To add to the fun, the Frank Luntz segment was followed by an interview by none other than Mark Penn, along with former Clinton pollster Doug Schoen. Penn was not one bit fazed by this group of New Hampshire voters, saying that nationwide, Hillary still has a 75 percent favorable rating (77 percent according to Gallup) among the Democratic base. He doesn’t know for sure that she will run but asks, will she seek the opportunity to undo the wrongs (as she sees them) that occurred last time? He points out that she’s been out there on the stump in Florida, close to her base. He also notes that her possible opponents “made fools of themselves” at the Kavanaugh hearings –- and I would second that, while keeping in mind that people have short memories. “No one has emerged as a strong candidate on the Democratic field,” Penn says.
Interestingly, Penn claims that, nationwide, Clinton and Trump have about the same stats: about 40 percent favorable and 55 percent unfavorable. “I say it’s a real possibility that she will run,” he says, “and if she does, she will have an opportunity to have a second chance at defeating Donald Trump.”
Schoen generally agrees with Penn, saying that she will run “if she can run,” and (he knows her well) that she will say whatever she needs to say to win. But he hasn’t yet seen the introspection that one would like to see in a losing candidate; she thought she used the right approach and it didn’t make any difference, so she blames the electorate. I would add that if she blames them, it’s because she still thinks the great unwashed masses don’t know what’s good for them and need her leadership whether they want her or not. That might have a little something to do with her “likability” negatives.
If Schoen had to pick between Biden and Hillary, he would pick Biden, “but there will be a fresh face, ‘cause the Democrats always want somebody new and different. Mark my words.” This is how we got stuck with Barack Obama --- the new, young face with the dazzling smile. That's what they see in "Beto." What is it about Democrats that makes them worship such shallow attributes?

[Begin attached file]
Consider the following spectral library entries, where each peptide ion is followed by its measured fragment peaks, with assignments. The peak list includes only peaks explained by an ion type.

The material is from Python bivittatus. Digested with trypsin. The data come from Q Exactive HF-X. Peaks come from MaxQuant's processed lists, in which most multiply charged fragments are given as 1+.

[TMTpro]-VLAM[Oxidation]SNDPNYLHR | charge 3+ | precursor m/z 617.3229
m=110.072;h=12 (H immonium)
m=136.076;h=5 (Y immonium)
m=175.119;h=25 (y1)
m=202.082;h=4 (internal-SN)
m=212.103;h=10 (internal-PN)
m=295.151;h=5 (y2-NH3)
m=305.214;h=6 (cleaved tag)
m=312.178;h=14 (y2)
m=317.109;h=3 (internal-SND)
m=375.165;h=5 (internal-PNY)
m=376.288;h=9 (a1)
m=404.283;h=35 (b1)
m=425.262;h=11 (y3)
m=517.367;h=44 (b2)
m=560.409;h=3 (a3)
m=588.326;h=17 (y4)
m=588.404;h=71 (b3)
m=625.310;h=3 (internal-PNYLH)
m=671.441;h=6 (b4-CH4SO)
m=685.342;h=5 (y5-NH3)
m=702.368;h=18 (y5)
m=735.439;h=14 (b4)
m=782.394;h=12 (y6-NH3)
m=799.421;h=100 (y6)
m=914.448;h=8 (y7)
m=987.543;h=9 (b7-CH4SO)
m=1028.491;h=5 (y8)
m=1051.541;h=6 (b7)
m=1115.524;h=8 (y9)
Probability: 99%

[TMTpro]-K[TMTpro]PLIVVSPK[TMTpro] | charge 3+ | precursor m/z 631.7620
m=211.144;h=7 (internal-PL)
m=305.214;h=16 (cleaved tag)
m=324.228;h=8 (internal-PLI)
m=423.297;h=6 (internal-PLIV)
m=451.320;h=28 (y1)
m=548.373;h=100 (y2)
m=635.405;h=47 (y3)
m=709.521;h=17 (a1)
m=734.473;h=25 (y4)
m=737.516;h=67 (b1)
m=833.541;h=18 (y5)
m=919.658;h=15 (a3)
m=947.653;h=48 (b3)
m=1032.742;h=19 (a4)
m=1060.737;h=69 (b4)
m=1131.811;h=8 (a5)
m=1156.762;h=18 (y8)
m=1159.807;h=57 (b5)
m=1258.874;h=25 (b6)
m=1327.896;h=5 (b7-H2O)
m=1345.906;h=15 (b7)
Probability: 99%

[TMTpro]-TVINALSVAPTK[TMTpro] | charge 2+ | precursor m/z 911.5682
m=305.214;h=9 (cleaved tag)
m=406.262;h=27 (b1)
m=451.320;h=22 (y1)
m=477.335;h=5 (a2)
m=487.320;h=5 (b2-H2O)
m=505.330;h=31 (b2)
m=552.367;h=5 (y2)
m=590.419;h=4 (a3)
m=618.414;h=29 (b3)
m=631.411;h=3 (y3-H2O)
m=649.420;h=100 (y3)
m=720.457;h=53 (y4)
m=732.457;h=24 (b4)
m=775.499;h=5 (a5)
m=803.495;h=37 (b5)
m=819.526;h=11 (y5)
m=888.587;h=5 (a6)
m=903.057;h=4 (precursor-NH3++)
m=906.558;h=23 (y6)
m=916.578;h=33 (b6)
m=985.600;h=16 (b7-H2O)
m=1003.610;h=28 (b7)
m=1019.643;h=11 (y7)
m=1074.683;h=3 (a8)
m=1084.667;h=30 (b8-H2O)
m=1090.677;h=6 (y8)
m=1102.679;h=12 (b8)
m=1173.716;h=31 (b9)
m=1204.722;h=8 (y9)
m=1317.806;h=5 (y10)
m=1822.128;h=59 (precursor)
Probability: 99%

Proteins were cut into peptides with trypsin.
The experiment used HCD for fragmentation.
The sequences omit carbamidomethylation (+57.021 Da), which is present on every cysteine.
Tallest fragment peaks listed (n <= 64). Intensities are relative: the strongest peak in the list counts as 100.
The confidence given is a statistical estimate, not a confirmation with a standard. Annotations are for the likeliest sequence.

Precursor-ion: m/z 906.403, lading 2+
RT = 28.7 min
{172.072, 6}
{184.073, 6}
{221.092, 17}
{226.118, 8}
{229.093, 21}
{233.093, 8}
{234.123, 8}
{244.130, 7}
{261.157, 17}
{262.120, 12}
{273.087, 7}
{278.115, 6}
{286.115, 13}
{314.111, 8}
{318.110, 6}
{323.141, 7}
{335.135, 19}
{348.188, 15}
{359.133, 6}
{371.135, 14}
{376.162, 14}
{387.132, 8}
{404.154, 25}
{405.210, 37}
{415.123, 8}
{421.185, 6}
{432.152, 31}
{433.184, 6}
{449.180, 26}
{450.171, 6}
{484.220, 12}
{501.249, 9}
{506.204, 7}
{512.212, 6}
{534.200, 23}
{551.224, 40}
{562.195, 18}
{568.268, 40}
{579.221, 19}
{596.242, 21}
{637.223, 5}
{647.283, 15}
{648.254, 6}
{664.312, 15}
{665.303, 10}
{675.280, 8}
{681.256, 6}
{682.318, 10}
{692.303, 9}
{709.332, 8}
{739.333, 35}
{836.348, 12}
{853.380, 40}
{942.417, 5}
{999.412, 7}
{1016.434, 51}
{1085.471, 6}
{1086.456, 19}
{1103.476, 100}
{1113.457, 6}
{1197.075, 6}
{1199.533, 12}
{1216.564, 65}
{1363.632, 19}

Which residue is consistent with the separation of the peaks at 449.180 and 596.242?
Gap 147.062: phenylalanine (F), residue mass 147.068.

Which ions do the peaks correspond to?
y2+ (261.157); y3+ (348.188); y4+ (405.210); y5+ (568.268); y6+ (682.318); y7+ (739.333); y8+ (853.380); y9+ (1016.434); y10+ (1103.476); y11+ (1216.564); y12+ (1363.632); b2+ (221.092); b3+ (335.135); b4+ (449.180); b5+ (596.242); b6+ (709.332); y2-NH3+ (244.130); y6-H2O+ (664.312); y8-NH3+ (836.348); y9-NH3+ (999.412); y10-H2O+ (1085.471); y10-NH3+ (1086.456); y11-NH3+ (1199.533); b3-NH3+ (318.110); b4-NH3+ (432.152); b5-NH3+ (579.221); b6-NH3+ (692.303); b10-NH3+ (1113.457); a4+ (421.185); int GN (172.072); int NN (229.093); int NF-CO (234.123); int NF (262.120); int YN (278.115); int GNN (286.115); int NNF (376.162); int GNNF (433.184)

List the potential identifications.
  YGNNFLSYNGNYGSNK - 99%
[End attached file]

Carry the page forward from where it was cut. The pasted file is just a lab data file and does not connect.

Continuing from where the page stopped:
Surprisingly, at least to me, a few factors didn’t come up at all, either in the focus group or any discussion of the results. Hillary’s age was there as an undercurrent, of course, but no one mentioned the possibility of serious health problems –- related to age or not –- or simply her lack of physical energy. We know she wouldn't be honest about this; since when is she honest about anything except her desire to be President? Trump has the stamina of a bull, while Hillary falls easily and must walk carefully. Without pillows to prop her up (which she demands at every appearance), she sinks into a chair like Ruth Bader Ginsberg. Who knows how she’ll be doing in another year or so? I would think that if there is any reason she might decide not to run, this is it. Perhaps that’s what Schoen meant by the cryptic phrase, “if she can run.”
The other major factor was her lack of believability and “no rules for me” attitude. We’ve learned a lot more since the 2016 election about how she was protected by loyalists in the DOJ and FBI, and we know she got away with some illegal things regarding classified material (not to mention some unfair things regarding Bernie Sanders). Maybe I’m too hopeful, but I’d like to think that only her hard-core Democratic base would feel comfortable voting for someone who's done things that would send anybody else to jail. Can't the Democrats manage to nominate someone who deserves the Oval Office more than a jail cell?